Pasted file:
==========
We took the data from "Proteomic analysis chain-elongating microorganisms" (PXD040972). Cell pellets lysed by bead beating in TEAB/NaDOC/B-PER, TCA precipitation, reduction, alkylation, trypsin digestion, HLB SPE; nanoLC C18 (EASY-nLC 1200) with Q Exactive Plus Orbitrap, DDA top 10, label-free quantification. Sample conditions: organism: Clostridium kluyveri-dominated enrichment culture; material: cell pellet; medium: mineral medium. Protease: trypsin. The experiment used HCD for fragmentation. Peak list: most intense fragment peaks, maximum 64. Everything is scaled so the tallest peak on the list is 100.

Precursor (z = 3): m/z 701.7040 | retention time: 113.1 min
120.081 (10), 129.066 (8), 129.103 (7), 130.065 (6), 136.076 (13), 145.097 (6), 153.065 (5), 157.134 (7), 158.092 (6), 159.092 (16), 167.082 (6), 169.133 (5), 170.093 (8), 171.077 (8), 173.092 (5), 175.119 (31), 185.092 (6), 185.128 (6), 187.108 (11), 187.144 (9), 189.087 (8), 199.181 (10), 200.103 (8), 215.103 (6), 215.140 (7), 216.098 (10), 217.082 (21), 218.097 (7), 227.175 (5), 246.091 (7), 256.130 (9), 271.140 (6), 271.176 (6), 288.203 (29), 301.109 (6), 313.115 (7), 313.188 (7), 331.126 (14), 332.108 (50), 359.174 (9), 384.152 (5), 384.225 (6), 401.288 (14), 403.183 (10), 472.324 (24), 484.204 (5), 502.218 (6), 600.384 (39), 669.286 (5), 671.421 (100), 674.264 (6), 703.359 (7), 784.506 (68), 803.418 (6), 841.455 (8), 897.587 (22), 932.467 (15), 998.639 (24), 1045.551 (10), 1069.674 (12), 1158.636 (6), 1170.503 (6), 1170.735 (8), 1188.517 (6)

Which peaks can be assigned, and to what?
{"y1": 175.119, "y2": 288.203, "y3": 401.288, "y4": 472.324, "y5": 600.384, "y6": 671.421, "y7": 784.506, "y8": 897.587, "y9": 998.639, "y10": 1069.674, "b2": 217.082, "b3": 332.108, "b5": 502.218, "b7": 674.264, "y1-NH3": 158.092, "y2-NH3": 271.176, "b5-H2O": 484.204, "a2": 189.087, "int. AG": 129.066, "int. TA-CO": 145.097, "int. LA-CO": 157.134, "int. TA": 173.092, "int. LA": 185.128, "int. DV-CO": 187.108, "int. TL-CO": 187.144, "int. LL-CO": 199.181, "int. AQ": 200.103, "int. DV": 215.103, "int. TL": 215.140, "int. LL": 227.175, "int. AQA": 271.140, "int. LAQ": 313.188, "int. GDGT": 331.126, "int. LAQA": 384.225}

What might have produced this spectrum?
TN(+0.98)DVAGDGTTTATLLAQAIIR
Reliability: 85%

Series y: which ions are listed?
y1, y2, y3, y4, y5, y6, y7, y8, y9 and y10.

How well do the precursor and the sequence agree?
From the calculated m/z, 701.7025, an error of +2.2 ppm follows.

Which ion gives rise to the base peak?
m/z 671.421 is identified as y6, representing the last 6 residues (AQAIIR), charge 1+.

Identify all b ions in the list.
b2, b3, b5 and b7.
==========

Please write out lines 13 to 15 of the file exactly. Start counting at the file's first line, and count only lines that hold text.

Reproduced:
Which ion gives rise to the base peak?
m/z 671.421 is identified as y6, representing the last 6 residues (AQAIIR), charge 1+.

Identify all b ions in the list.